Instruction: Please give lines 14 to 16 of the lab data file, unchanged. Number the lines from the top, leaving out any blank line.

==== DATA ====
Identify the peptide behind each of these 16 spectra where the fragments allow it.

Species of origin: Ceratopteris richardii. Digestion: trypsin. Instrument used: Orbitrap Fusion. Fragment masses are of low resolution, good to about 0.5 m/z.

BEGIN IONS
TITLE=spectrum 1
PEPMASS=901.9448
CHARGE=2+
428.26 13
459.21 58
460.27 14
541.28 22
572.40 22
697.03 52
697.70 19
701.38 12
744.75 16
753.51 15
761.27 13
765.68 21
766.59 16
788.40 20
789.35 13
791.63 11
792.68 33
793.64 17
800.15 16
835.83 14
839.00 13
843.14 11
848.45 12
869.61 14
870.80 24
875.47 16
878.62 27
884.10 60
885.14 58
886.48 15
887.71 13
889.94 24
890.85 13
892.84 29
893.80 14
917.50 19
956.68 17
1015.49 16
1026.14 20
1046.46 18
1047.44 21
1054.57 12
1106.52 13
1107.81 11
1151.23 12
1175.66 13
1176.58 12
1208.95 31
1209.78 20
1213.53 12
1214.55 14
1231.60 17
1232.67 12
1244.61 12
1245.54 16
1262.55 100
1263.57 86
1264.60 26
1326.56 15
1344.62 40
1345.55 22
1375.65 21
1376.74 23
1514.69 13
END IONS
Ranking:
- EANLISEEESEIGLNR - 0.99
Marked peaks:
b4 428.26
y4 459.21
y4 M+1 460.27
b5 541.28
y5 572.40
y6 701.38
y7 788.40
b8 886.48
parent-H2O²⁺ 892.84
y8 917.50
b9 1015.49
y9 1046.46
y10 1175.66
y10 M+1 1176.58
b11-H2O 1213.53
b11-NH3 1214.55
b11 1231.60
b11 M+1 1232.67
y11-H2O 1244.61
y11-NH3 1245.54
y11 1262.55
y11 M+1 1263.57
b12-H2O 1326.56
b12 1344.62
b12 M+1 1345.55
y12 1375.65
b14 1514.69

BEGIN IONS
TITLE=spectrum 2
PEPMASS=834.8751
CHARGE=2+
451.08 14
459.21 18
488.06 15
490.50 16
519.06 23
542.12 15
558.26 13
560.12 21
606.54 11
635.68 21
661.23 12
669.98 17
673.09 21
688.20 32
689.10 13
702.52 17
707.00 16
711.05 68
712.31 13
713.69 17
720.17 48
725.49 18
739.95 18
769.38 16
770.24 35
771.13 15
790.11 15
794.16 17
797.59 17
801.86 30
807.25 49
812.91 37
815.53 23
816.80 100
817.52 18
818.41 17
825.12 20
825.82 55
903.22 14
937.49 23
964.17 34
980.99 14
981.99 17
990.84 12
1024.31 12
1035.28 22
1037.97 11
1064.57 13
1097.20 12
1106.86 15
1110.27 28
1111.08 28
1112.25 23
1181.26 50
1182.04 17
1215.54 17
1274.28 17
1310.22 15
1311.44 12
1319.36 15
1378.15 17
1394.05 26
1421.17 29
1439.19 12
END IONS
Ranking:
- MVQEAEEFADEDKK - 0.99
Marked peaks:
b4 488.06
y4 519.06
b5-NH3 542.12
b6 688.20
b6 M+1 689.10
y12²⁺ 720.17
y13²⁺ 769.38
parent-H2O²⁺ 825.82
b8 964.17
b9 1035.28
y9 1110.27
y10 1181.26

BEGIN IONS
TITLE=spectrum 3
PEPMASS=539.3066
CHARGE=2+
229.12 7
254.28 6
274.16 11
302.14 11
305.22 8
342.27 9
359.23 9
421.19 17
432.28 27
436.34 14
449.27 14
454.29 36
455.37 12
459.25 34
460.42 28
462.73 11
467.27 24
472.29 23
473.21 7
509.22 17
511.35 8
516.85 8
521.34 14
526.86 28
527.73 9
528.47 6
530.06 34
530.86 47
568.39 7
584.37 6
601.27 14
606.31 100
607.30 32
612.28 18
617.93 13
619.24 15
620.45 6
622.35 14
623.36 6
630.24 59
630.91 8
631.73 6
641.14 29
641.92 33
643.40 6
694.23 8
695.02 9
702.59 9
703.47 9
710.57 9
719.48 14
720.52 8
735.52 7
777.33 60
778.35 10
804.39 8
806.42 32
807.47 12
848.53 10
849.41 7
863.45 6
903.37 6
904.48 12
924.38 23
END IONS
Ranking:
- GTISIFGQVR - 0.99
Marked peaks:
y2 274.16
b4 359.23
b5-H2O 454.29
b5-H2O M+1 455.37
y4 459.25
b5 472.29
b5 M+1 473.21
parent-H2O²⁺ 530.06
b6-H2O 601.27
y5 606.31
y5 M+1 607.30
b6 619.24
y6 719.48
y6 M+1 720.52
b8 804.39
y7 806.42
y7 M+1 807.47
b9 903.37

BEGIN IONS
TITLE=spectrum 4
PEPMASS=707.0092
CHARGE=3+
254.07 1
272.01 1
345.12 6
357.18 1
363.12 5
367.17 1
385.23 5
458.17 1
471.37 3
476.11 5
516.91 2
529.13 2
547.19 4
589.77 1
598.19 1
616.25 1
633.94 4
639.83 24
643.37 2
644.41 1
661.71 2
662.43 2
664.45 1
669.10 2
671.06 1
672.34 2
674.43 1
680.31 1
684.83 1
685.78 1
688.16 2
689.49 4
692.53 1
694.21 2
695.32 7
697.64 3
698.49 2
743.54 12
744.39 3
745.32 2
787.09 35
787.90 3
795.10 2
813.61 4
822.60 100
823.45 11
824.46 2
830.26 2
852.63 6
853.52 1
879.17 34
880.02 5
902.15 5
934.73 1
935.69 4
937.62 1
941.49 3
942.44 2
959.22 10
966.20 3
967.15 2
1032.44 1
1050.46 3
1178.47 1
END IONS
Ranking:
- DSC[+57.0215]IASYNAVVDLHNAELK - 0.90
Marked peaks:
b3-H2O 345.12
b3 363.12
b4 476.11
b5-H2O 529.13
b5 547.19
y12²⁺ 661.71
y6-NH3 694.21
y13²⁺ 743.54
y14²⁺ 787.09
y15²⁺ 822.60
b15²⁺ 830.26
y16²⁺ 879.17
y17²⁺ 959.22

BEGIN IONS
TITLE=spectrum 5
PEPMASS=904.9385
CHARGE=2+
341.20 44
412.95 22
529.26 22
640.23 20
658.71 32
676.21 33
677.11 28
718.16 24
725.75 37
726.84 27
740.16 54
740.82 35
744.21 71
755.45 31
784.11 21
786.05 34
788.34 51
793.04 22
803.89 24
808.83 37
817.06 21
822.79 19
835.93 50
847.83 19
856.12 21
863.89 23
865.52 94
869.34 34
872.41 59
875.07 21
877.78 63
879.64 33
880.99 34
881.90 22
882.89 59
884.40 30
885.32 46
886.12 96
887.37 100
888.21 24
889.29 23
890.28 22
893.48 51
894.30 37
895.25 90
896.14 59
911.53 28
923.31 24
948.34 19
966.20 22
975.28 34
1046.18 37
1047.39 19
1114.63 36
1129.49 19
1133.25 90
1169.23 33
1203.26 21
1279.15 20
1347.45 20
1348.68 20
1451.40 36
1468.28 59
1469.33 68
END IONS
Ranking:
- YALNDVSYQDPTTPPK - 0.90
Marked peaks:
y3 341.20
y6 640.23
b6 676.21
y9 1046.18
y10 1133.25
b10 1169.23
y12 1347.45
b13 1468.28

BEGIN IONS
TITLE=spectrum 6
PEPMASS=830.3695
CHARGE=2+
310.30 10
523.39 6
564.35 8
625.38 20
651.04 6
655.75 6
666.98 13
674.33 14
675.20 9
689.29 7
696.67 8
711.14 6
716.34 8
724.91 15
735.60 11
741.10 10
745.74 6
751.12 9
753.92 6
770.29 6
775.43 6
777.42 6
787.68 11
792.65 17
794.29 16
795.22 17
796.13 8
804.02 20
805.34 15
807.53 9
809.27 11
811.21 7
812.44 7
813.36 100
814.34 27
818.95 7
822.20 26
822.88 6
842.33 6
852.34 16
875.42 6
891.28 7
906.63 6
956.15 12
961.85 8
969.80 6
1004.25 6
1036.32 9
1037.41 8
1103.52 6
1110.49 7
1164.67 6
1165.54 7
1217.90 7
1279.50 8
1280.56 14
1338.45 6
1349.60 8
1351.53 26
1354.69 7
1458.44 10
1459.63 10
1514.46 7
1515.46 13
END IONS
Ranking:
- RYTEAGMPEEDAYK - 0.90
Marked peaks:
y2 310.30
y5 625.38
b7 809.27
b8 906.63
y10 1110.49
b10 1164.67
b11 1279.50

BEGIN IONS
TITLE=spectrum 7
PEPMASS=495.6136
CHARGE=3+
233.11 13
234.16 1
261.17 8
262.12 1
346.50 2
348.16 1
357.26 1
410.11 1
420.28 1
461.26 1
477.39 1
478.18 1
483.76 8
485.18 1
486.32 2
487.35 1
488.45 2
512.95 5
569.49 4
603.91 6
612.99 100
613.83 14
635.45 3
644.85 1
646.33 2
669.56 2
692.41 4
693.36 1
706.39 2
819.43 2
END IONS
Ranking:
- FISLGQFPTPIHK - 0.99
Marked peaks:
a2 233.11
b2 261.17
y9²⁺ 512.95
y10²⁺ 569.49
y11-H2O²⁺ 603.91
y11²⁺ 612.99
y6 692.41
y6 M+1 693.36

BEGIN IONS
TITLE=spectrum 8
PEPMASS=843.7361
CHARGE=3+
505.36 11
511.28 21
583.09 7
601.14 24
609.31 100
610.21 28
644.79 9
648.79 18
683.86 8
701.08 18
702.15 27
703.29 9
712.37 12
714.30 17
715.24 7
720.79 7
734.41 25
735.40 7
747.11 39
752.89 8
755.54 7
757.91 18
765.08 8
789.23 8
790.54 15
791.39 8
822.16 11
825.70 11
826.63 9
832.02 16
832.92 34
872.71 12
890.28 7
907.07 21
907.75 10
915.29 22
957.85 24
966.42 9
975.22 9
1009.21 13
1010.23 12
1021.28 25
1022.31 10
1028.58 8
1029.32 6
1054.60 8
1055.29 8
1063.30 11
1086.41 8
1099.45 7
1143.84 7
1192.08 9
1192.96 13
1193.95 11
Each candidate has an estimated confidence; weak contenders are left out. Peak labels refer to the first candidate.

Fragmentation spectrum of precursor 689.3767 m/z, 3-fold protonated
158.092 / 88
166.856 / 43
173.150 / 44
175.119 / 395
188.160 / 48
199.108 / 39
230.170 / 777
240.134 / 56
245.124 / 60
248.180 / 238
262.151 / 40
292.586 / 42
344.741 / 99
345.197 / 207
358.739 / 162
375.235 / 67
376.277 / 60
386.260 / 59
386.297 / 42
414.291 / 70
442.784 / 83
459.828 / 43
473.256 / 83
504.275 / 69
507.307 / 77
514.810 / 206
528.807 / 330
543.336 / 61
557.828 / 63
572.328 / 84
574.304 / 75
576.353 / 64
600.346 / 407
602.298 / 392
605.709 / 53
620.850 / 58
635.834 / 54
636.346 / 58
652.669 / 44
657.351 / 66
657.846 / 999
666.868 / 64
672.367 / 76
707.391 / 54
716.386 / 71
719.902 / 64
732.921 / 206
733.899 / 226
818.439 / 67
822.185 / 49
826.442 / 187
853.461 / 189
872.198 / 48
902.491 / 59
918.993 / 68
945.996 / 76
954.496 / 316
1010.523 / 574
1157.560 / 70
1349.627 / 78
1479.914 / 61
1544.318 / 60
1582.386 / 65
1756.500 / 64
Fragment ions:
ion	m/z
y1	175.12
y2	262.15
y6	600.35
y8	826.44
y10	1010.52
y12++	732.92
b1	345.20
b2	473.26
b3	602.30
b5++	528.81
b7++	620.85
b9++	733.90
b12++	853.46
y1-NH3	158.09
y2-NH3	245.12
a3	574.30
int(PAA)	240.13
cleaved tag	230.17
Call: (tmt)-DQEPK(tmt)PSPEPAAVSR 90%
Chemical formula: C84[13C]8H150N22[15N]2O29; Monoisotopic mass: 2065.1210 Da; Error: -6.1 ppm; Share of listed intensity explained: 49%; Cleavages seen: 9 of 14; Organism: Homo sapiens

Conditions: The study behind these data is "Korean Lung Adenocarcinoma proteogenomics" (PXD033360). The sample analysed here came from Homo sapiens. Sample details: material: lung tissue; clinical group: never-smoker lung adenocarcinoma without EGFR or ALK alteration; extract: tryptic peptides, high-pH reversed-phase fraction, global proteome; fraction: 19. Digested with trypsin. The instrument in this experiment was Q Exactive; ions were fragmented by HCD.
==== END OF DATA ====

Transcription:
701.38 12
744.75 16
753.51 15